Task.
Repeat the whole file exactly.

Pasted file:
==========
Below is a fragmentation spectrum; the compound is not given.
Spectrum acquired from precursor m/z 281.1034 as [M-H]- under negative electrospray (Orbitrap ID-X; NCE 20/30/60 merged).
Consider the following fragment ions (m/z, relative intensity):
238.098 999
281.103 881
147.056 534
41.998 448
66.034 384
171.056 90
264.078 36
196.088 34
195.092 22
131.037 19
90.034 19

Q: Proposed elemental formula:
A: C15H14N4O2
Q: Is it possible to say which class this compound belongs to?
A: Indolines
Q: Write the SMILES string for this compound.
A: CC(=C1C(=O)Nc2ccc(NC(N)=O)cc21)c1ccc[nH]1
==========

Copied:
Below is a fragmentation spectrum; the compound is not given.
Spectrum acquired from precursor m/z 281.1034 as [M-H]- under negative electrospray (Orbitrap ID-X; NCE 20/30/60 merged).
Consider the following fragment ions (m/z, relative intensity):
238.098 999
281.103 881
147.056 534
41.998 448
66.034 384
171.056 90
264.078 36
196.088 34
195.092 22
131.037 19
90.034 19

Q: Proposed elemental formula:
A: C15H14N4O2
Q: Is it possible to say which class this compound belongs to?
A: Indolines
Q: Write the SMILES string for this compound.
A: CC(=C1C(=O)Nc2ccc(NC(N)=O)cc21)c1ccc[nH]1